His disappointment had a short shelf life, however, as Silva soon became a centerpiece in undrafted free agency. Eight teams immediately called on his services. "Once the last draft pick went, I started to get a lot of phone calls," he recalls. "I'd be on the phone with one team, and they're trying to sell their organization to me as another team is calling. It was pretty hectic for a while."
Silva found himself with the opportunity to decide everything from where he'd work to what he'd be doing, and the chance to play for Tony Dungy in a Tampa-2 defense won the day. By contrast, the Oakland Raiders' Darren McFadden, the fourth player drafted in Silva's 2008 rookie class, had little choice; two years, five touchdowns, and eight fumbles later, he's now cloaked in anonymity in a city and a system that hasn't worked. For Silva, with so much so hastily thrown in his lap and eyes wide with wonder, he had to feel the choice from within. "There were teams putting the pressure on — some teams more so than others. I had to make a quick decision, and I felt that I couldn't really go wrong with choosing the Indianapolis Colts."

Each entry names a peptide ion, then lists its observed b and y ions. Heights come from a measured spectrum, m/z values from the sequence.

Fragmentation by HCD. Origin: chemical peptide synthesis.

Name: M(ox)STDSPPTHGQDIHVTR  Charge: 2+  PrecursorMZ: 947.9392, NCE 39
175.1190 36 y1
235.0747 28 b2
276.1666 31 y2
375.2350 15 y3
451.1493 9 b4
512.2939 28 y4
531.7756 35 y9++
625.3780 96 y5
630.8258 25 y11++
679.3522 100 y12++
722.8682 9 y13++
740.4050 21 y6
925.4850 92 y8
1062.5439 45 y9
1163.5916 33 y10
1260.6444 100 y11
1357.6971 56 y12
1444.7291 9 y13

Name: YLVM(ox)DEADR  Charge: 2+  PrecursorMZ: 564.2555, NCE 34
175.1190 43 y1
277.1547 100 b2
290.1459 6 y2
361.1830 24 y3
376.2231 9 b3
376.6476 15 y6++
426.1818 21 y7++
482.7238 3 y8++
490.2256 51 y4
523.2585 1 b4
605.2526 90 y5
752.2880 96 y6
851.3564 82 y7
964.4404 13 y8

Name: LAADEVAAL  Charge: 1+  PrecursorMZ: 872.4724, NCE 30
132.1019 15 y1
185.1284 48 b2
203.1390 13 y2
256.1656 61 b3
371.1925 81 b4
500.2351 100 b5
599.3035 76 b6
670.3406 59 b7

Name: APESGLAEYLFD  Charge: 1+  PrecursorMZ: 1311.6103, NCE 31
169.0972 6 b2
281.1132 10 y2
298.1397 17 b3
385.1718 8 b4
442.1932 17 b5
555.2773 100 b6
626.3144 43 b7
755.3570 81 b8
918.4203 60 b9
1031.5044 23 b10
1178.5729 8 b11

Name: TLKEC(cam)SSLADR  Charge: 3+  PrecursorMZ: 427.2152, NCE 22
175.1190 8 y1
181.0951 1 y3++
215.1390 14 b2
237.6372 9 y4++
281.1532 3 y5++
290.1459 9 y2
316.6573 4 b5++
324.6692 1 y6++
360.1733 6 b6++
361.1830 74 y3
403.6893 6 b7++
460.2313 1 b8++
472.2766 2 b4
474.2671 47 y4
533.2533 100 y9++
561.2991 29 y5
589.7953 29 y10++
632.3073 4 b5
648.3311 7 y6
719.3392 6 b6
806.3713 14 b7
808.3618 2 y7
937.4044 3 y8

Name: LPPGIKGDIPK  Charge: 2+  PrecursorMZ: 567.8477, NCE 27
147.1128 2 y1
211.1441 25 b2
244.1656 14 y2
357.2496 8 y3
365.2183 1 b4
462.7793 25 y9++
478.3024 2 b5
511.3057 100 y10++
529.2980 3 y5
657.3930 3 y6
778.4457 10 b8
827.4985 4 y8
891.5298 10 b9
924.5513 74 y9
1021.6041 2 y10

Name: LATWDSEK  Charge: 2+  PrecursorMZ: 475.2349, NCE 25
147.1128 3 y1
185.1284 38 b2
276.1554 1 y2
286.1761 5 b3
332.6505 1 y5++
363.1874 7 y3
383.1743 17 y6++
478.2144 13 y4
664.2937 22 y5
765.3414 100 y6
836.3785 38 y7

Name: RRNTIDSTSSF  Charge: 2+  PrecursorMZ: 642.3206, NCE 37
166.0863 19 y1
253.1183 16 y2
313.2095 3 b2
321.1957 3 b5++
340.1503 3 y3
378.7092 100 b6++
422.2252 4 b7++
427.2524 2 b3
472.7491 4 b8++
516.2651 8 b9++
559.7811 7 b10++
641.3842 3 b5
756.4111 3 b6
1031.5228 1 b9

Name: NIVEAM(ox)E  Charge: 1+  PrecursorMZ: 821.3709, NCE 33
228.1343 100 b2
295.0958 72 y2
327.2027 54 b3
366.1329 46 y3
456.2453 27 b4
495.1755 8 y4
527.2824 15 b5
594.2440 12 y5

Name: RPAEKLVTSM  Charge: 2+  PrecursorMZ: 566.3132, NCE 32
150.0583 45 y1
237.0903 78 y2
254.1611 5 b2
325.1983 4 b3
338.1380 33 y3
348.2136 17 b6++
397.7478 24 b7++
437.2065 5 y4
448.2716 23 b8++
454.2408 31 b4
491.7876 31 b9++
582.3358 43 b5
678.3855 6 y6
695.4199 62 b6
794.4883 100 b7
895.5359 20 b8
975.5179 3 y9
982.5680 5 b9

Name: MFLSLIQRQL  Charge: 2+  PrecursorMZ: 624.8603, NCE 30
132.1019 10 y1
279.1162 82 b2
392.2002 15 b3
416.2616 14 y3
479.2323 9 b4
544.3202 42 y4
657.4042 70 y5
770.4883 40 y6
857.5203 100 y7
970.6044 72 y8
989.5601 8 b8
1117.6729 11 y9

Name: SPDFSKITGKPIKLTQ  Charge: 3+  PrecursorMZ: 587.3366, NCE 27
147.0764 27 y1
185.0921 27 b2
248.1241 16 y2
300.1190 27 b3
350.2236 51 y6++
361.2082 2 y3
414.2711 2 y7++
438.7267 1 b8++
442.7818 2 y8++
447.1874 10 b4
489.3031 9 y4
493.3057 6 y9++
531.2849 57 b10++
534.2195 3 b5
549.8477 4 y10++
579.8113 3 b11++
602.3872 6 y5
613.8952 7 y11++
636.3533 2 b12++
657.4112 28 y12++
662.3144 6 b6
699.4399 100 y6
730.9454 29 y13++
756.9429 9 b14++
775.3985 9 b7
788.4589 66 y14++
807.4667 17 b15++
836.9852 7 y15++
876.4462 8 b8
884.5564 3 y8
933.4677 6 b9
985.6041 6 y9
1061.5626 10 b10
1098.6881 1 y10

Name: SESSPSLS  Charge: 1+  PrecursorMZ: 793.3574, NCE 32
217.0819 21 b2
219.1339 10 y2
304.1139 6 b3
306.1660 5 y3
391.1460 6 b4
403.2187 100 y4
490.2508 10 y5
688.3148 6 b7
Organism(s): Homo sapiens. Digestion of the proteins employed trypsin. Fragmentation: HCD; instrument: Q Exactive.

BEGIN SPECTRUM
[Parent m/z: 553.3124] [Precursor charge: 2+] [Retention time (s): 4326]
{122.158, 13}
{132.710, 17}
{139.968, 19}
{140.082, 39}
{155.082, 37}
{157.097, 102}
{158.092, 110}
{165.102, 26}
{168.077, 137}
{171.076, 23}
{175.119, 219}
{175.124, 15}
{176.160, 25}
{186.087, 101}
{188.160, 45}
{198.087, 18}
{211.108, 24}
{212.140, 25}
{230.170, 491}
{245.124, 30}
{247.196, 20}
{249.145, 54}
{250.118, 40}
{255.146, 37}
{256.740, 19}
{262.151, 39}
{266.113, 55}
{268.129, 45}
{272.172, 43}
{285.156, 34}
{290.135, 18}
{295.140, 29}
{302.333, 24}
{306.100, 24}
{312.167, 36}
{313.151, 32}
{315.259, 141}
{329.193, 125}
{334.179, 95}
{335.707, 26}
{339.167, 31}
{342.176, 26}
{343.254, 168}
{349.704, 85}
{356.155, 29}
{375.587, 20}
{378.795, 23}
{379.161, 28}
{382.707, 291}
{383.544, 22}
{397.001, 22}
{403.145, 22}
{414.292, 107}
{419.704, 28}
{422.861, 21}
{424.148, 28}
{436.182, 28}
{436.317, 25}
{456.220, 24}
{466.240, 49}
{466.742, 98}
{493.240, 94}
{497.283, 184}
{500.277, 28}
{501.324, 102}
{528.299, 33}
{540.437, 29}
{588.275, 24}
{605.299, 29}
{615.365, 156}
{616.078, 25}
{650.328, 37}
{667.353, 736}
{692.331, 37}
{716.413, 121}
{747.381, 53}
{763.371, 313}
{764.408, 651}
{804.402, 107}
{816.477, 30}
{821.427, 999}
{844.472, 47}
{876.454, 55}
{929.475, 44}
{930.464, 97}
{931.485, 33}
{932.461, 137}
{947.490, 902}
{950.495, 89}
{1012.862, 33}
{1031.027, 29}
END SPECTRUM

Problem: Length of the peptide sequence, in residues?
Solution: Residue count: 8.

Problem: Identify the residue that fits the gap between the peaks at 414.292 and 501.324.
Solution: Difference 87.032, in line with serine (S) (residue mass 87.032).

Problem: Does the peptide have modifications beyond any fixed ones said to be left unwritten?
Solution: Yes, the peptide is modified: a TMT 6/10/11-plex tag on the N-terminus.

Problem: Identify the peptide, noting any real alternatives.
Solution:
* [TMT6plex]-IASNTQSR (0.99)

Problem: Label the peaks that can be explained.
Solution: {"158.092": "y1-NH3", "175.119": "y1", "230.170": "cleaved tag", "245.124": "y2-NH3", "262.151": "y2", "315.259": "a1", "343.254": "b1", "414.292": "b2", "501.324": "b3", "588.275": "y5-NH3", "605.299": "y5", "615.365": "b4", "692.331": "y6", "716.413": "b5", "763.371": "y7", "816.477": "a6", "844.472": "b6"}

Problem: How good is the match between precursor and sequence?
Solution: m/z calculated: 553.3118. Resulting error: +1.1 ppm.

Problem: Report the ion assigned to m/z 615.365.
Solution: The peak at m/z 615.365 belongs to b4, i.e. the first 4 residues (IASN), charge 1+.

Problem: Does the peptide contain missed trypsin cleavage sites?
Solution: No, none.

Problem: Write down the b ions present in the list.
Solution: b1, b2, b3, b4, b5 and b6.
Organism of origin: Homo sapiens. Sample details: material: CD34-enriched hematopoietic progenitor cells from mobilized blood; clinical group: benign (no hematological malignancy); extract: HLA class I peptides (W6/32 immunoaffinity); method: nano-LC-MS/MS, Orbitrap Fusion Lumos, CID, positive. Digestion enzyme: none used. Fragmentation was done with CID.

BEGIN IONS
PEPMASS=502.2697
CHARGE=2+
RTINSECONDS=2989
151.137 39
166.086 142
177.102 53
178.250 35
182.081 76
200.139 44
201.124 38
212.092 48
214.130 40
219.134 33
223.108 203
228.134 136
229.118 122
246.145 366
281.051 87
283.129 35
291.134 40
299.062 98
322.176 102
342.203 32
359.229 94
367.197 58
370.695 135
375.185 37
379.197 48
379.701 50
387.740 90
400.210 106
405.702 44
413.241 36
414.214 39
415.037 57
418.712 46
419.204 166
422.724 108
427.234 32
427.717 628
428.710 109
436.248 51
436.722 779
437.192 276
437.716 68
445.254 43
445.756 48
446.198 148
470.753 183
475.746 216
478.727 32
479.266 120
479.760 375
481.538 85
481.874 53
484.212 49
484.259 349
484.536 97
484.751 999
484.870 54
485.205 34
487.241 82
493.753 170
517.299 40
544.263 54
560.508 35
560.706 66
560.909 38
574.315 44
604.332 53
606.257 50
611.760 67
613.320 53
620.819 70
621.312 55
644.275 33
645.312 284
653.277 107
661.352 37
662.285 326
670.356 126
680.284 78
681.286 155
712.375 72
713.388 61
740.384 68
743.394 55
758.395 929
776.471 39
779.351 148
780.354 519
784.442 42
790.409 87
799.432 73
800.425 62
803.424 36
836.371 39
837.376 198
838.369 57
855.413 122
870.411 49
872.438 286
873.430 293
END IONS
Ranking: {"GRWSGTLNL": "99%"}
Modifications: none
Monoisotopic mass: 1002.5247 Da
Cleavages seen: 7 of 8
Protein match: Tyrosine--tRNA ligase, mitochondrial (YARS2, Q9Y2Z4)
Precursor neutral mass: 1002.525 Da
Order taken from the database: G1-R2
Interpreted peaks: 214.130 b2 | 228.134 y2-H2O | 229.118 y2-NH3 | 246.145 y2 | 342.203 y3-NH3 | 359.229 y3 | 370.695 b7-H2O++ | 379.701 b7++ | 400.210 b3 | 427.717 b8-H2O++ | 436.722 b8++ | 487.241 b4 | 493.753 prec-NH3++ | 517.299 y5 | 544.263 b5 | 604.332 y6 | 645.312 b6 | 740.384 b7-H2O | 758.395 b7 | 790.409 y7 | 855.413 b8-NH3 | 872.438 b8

Of course, most UDFAs don't have eight teams from which to select an employer. Many will be lucky to have even one. It's not unusual for upfront interest to wither in the fickle suitor's eye, and when it doesn't, the road gets even rougher. Like the mountain banshees of Avatar, a team that has locked in on their UDFA will next try to kill him. There is no guaranteed roster spot accompanying this courtship. Some players will be expected to retool their games considerably, if not change positions altogether. Others will spend training camp as glorified tackling dummies for drafted and established players to demonstrate their worth.
Nor is there a $45 million contract laying in these weeds. Last year, in a CNBC Sports Biz column, Darren Rovell pegged the largest signing bonus among Silva's 2008 UDFA peers at $23,000. As Rovell observed, these bonuses typically don't equate to even a single year's worth of scholarships, making the UDFA the NFL's version of the unpaid intern. But just as legions line Wall Street for these opportunities in the corporate world, so do players in the NFL. Take Brown University's Bobby Sewall.
Despite his blazing 4.4-second 40-yard Pro Day speed, the All-Ivy wide receiver had no misgivings about his draft status, even as sites like NFL Draft Scout projected him with sixth-round upside. "I'd just be happy to get on a team," Sewall admitted in the days leading up to the 2010 draft. "It's a lifelong dream of mine."